The Bible

Tips To Understanding the KJV (King James Version) Bible

I’m dragged, kicking & screaming, to adopt a KJV (King James Version) only Bible reading/studying. It has been difficult to understand the “Elizabethan” language, but I’ve found some simple rules that are helping me (along side of prayer before reading & asking the Holy Spirit), and I hope they’ll help you. When you understand the rules they used during the day, the true meaning of numerous passages changes, even from reading the NKJV (New King James Version) really begins to show that the modern translations get it very wrong.

Comparing translations – apples to apples

Many who adopt a KJV mentality seek to show fellow Christians & non-believers the differences between the King James Version of the Bible, and other versions, such as the NIV (New International Version), NLT (New Living Translation), “The Message,” and the like.  This comparison is ill-founded as the KJV is a “word-for-word” (literal) translation, while the NIV, NLT, “The Message” (as well as others) are a “thought-for-thought” (paraphrased).  It would be more apt to weigh the KJV against the NKJV (New King James Version), the NASB (New American Standard Bible), or the AMP (Amplified Bible) as they are a modern word-for-word translation.

While the paraphrased editions are easier to read, there are very notable differences in the text that vastly change the true meaning of God’s Word.

While earlier versions of the Bible, such as the Tyndale and the Geneva, are practically identical to the King James Version, they do not have the built-in dictionary (more on that later) that the KJV Bible has incorporated within it’s pages.  If you want to understand how the Bible was created and canonized, you can read an article I wrote entitled: The Bible; Facts and Misconceptions.

With that in mind, let’s get into understanding a little more about the Elizabethan language.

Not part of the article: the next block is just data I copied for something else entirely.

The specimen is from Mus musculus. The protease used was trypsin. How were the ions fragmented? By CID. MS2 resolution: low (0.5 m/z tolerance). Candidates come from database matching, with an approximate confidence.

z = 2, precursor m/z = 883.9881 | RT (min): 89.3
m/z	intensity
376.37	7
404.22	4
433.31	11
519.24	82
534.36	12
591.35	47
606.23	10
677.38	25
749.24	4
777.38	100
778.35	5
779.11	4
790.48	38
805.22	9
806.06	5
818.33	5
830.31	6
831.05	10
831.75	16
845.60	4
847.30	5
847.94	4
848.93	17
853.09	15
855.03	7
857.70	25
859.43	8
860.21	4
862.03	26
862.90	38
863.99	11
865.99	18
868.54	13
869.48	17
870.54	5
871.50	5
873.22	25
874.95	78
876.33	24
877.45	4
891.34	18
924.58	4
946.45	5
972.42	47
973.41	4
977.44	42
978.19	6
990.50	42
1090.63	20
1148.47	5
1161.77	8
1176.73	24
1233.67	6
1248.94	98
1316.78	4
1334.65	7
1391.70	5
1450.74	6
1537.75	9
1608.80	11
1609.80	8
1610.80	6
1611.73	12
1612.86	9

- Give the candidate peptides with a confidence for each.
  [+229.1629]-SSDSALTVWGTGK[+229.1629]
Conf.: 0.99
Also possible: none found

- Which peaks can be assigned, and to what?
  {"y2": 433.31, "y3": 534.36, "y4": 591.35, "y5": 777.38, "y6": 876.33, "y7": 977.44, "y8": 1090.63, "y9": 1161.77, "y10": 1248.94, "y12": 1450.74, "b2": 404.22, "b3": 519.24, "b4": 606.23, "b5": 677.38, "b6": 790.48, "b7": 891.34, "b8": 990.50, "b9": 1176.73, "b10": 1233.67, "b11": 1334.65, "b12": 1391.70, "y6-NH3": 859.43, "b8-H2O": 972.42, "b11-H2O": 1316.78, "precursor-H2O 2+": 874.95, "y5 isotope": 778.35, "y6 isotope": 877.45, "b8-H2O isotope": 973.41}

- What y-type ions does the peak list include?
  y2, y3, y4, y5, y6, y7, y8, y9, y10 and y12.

Understanding KJV pronouns

Here’s a simple rule: In our King James bible, pronouns that begin with “T” are always singular (i.e. they refer to one person); Pronouns that begin with “Y” are always plural (i.e. they refer to multiple people). Someone observed that a helpful way to remember this rule is that “t” resembles one “stick” whereas “y” pictures two (or more) sticks stacked together.

Going a step further: Biblical Greek also uses different forms of pronouns to identify subjects and objects in a sentence. Recall that, in a sentence, a subject is a person who is performing an action. An object is a person or thing that is receiving the action. Consider this sentence: “Mary is feeding the baby.” “Mary” is the subject, i.e. the one performing the action. “Baby” is the object, i.e. the one upon whom the action is being performed.

A Helpful Chart of King James Bible Pronouns:

  1. “T” pronouns are singular (and always 2nd person)
    1. Thou = subject form
    2. Thee = object form
    3. “Thy” & “Thine” show possession
  2. 2. “Y” pronouns are plural (and always 2nd-person)
    1. Ye = Subject form (performs an action)
    2. You = object form (received action) Remember: If someone offers you an I-O-U, you expect to receive something. (IOU ~ YOU)
    3. “Your(s)” shows possession

You may be wondering if this level of grammatical precision is actually important. Consider the King James translation of John 3:7. There, Jesus said, “Marvel not that I said unto thee (singular, object form), ye (plural, subject form) must be born again.” The use of these precise pronouns in our King James translation makes it clear that, while Jesus was speaking to one man (Nicodemus), his message was that all people must be born again.

How to find the definitions of words within the King James Bible

When encountering new words, the King James Version ALWAYS defines them when they are first used. Look at the words that are beside the word in question. Also, look within the verse, paragraph (¶) or paragraphs to find the definition.

Example of definitions found around the word:

“ADAMANT” (Ezek. 3:9, Zech. 7:12) “An adamant harder than flint,” “An adamant stone” Webster’s Dictionary: “A very hard stone”

Example of definitions found within the verse:

“Adder” (Gen. 49:17) “a serpent by the way, an adder” Webster’s Dictionary: “a serpent”

Example of definitions found within the next or preceding verse:

“Betwixt” (Gen. 17:10-11) “between me and you…betwixt me and you” Oxford English Dictionary: “between”

Example of definitions found within the next or preceding paragraphs and/or chapter:

“Abated” (Gen. 8:1-5) “waters asswaged, fountains stopped, rain restrained, waters returned, waters were abated, waters decreased” All dictionaries give these surrounding words the same definition as “abated,” that is “to lessen.”

Final thoughts

The King James Version of the Bible can be better understood when we first come to God in prayer, asking to be purified before we read (asking for forgiveness of sins) and asking for wisdom from the Holy Spirit. Understanding how words are defined and where to find the meanings is also a great second step.

I hope this helps you.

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